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Securing services

Istio is configured with Kubernetes Custom Resource Definition (CRD) objects. The two main objects for configuring Istio's security policies are the Policy and DestinationRule object. Policy objects are used to configure the security settings, a DestinationRule in Istio is used to configure how clients talk to a service. Istio provides 2 levels of security. 

  1. Transport authentication, also known as service-to-service authentication: mTLS (mutual) between services, Istio/Citadel taking care of key and certificate management and handles getting the certificates and keys onto the application instances. Using these certificates, Istio-enabled clusters have automatic mutual TLS. With Istio, communication between services in the mesh is secure and encrypted by default.
  2. Origin authentication, also known as end-user authentication: When we use mTLS as described above, we can not only encrypt the connection, but more importantly know exactly who is calling whom. But what happens when service A is making a request to service B on behalf of user X? Typical way for services to communicate end-user or origin identity (the user logged in) is passing identity tokens like JSON Web Tokens. These tokens are given out to represent an authenticated user and the claims that user has. Each application language/framework historically had to rely on libraries to handle verifying and unpacking the JWT tokens. For example, for the popular Keycloak Identity and SSO project, there are language plugins for each popular language to handle some of this responsibility.

Note: For origin authentication (JWT), the application is responsible for acquiring and attaching the JWT credential to the request, see.

Read Istio security concepts

Origin Authentication with Keycloak

I configured Keycloak on Active Directory by defining a keycloak user federation. End-user web client authenticating (Keycloak confidential client) over SPNEGO/Kerberos (1, 2, 3, 4 and 5) tickets and downstream REST API calls (Authorization) done over JWT tokens (6), so called Keycloak baerer-only clients.

Policy objects

To configure Istio to both use mTLS and verify the JWT token in a request (and fail the request if it doesn't exist, is invalid, or is expired), we can configure a Policy object. If a client productpage tries to connect to the reviews service, their request wouldn't make it to the service unless the JWT authentication succeeds. Another good thing about Istio's implementation here is that the request is also protected my mTLS.

DestinationRule objects

These DestinationRule objects will require clients use mTLS when making calls to services in the default namespace. We are also configuring the TLS mode to be ISTIO_MUTUAL which means we'll expect Istio to manage the certificates and keys as well as mount them into the services (using Kubernetes secrets in Kubernetes) so that the service proxy can use them to establish TLS.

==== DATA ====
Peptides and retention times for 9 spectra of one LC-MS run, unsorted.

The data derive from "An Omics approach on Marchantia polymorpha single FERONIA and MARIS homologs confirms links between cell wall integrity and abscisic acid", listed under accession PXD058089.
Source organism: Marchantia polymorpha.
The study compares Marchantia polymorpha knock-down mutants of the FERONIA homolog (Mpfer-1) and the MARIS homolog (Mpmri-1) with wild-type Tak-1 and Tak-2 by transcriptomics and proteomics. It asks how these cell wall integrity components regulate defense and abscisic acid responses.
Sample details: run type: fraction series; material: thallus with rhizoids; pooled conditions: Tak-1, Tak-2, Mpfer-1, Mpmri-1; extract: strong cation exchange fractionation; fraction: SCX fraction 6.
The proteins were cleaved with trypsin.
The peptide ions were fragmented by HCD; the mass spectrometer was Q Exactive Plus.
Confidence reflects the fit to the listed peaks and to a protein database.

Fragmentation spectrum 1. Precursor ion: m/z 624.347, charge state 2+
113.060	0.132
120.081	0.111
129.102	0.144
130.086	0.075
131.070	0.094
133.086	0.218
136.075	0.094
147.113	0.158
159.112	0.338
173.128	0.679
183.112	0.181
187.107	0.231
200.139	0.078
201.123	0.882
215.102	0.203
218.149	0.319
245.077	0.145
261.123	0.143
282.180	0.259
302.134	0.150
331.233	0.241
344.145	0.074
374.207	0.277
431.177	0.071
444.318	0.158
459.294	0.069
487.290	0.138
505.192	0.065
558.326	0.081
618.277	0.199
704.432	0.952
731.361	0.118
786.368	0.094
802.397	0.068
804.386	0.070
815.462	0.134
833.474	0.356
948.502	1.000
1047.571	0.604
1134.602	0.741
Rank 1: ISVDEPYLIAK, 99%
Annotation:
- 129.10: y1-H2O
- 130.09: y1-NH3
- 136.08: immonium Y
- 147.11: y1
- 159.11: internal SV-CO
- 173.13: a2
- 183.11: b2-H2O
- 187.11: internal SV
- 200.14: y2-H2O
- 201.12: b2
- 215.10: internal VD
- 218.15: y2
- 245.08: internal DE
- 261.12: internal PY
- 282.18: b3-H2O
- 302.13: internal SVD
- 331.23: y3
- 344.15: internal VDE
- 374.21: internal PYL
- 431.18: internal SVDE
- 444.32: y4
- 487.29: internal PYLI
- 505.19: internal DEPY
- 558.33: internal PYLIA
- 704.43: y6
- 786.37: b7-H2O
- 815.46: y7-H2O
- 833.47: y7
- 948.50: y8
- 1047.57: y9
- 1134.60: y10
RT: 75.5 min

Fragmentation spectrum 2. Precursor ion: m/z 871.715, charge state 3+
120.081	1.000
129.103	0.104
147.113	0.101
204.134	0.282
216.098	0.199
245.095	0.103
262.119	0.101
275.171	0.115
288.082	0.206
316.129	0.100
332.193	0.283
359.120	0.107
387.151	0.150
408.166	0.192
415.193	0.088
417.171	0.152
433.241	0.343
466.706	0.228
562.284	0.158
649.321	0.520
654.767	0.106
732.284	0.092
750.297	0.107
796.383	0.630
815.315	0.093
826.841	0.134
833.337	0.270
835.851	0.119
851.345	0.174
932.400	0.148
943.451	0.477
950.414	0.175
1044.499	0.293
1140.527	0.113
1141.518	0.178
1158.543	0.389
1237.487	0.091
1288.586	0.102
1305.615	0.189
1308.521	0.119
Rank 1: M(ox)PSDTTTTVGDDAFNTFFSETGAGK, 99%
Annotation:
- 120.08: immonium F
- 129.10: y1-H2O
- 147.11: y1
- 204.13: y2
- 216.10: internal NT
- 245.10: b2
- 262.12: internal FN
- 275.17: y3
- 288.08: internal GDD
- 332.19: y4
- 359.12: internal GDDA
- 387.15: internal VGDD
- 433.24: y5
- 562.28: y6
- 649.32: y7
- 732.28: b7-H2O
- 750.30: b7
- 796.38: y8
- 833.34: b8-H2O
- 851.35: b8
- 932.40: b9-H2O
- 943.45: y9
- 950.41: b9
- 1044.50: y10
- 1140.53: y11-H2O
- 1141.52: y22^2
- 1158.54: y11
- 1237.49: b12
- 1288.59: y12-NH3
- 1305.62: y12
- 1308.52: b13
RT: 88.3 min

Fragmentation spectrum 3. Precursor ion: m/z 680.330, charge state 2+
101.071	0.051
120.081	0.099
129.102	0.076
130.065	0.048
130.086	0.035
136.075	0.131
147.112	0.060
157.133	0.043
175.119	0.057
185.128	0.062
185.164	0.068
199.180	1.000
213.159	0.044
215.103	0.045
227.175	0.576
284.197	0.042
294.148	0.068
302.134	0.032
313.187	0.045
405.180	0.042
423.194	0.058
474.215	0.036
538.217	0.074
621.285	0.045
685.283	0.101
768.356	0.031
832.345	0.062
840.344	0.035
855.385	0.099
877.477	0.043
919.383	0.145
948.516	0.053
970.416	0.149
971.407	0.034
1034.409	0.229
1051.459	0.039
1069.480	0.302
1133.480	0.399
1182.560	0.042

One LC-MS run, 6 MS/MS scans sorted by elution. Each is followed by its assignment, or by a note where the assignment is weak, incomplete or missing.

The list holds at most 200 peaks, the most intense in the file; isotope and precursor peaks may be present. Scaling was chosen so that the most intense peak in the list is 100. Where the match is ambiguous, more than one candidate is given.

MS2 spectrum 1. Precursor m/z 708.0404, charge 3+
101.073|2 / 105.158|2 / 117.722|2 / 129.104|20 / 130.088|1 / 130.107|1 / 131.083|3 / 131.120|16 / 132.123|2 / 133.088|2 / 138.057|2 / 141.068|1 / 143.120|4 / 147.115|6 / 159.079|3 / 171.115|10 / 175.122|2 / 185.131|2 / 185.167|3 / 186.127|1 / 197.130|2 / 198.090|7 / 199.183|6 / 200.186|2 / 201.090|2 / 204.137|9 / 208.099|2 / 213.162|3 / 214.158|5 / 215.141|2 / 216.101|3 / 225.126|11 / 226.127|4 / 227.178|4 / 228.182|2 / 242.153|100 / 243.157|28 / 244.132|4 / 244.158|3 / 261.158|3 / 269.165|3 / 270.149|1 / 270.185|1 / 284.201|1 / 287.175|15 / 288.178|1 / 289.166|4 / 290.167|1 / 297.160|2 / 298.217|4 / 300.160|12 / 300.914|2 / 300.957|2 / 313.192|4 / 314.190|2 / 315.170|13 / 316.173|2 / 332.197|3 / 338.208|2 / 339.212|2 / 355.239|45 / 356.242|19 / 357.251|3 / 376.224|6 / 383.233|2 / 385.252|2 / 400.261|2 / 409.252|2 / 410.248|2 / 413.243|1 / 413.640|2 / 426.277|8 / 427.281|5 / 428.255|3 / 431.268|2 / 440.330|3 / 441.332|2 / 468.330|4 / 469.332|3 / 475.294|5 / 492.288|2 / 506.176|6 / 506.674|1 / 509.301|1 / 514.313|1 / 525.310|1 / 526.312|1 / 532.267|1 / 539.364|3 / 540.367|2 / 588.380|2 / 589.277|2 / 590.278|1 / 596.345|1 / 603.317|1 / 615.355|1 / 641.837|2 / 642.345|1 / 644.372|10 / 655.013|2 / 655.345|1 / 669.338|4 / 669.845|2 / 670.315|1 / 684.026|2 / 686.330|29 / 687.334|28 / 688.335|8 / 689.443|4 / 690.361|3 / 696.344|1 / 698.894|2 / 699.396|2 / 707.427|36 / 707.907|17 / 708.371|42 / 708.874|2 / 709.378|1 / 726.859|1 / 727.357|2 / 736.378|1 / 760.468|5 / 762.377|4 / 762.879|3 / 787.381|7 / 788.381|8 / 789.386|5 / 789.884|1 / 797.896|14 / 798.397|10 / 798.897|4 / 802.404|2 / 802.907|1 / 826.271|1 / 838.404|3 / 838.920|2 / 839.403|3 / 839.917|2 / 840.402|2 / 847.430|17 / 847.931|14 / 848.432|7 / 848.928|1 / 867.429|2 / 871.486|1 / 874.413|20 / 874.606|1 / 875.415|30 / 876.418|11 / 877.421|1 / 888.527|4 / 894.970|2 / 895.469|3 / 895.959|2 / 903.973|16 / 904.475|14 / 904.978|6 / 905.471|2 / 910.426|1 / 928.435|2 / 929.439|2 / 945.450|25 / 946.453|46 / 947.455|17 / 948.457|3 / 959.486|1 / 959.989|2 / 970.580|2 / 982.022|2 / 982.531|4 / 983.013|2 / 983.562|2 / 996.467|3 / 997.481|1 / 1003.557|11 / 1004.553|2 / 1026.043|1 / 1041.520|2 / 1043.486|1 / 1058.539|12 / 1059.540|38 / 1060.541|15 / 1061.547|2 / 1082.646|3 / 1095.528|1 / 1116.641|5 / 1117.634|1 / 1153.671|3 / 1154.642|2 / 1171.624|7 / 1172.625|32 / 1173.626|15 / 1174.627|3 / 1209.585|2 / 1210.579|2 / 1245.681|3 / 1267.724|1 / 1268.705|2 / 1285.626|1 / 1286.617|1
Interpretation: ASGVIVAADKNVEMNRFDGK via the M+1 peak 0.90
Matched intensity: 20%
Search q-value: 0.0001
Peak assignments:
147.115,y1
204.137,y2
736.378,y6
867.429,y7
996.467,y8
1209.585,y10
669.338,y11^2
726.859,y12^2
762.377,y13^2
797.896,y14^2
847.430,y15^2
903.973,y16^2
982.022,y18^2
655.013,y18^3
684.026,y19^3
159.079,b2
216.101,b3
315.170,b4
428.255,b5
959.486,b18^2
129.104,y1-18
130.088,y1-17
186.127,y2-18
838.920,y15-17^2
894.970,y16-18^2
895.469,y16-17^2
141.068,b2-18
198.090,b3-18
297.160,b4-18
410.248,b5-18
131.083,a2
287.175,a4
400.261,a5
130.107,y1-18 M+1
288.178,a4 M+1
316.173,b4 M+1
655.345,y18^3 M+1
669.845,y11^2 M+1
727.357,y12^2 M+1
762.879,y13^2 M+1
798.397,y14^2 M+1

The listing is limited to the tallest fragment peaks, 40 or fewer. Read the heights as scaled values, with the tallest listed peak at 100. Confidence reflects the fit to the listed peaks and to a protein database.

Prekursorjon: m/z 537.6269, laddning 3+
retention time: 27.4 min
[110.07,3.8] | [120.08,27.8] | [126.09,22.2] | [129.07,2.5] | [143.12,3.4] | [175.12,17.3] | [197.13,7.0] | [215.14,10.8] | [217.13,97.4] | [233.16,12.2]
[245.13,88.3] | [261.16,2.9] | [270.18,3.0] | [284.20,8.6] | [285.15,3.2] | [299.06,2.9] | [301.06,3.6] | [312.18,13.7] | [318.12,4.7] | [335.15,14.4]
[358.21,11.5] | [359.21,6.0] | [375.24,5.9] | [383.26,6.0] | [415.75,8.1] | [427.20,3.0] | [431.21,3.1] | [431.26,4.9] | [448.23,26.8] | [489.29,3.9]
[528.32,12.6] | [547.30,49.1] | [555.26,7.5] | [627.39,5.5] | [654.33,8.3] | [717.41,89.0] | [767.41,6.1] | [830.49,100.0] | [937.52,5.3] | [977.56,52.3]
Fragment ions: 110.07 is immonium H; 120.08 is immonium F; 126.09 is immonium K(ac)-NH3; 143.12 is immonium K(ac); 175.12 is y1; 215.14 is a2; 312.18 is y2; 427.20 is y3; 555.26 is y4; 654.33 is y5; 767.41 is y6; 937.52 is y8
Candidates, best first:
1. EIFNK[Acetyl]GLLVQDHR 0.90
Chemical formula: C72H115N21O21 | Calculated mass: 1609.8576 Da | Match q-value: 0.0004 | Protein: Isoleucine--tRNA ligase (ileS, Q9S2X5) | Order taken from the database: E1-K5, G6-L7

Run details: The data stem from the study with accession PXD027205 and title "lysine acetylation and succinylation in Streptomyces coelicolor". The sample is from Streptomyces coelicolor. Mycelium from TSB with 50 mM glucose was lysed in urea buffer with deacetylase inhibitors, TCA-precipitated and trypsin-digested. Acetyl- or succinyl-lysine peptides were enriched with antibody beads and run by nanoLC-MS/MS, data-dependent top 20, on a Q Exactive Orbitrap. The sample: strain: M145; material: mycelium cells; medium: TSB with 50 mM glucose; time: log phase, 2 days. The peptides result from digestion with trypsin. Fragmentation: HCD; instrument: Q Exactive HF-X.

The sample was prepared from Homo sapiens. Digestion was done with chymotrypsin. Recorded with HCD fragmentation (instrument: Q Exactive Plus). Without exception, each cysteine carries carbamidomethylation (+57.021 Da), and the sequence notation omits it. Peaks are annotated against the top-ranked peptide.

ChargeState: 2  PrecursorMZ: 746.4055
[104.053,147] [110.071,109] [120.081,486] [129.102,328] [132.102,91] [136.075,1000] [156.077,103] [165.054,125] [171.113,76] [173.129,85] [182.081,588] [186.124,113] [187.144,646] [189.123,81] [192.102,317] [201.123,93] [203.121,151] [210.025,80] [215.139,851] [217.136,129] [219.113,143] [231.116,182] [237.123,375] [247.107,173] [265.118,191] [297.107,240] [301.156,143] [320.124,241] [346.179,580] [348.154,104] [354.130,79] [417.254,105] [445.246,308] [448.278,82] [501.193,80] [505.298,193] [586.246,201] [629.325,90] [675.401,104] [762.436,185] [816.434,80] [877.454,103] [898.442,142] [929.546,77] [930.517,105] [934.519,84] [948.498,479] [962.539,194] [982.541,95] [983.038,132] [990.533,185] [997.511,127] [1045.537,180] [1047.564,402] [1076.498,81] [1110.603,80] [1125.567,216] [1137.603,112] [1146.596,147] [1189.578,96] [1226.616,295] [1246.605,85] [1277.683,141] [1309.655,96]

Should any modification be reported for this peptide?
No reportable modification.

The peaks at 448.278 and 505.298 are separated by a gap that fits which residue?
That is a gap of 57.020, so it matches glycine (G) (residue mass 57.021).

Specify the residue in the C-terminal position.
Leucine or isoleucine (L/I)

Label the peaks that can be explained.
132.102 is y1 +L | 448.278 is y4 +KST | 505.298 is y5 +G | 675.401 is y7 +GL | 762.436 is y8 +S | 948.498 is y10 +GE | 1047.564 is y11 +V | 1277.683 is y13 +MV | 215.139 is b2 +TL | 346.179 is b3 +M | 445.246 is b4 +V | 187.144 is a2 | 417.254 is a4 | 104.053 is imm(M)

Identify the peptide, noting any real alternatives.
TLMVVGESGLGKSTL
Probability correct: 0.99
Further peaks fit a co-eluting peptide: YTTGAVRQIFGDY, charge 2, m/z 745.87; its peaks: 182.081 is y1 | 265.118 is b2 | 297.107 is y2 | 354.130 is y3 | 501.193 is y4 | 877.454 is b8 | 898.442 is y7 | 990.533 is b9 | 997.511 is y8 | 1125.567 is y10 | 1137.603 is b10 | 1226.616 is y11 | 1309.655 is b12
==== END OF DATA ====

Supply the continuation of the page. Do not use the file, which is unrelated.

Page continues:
Helm installing Keycloak server

This page is about installing, setting up and integrating Keycloak with MS Active Directory over LDAP.

  • git clone https://github.com/agilesolutions/charts-istio
  • cd charts-istio/charts
  • helm install keycloak/

Configure Keycloak

This example helped me a lot setting up Keycloak.

  • Create a Keycloak realm called istio.
  • Select that istio realm and Read this page how to configure a user federation to integrate your company AD over LDAP
  • Create a public client called productpage under realm istio
  • Create 2 baerer-only clients called reviews and details under realm istio
  • Keycloak is configured with default admin user admin and password admin

Testing JWT token on details service

Some examples how you can get the Autorization token from Keycloak by this Read

  • kubectl run -i --rm --restart=Never tokenizer --image=tutum/curl --command -- curl -X POST 'http://keycloak:8080/auth/realms/istio/protocol/openid-connect/token' -H "Content-Type: application/x-www-form-urlencoded" -d 'username={demo-user}&password={demo-user}&grant_type=password&client_id=cars-web' | jq .access_token
  • The above command will output Authorization token from Keycloak, store the value in an environment variable called $token
  • kubectl port-forward $(kubectl get pod -n default -l app=details -o jsonpath='{.items[0].metadata.name}') -n default 8080
  • curl -vvv -H "Authorization: Bearer $token" http://details:8080/list

Add Istio RBAC

Istio’s authorization feature - also known as Role-based Access Control (RBAC) - provides namespace-level, service-level, and method-level access control for services. To expressing role based access to your services you specify a ServiceRole and ServiceRoleBinding. ServiceRole defines a group of permissions to access services. ServiceRoleBinding grants a ServiceRole to particular subjects, such as a user, a group, or a service. Read more

 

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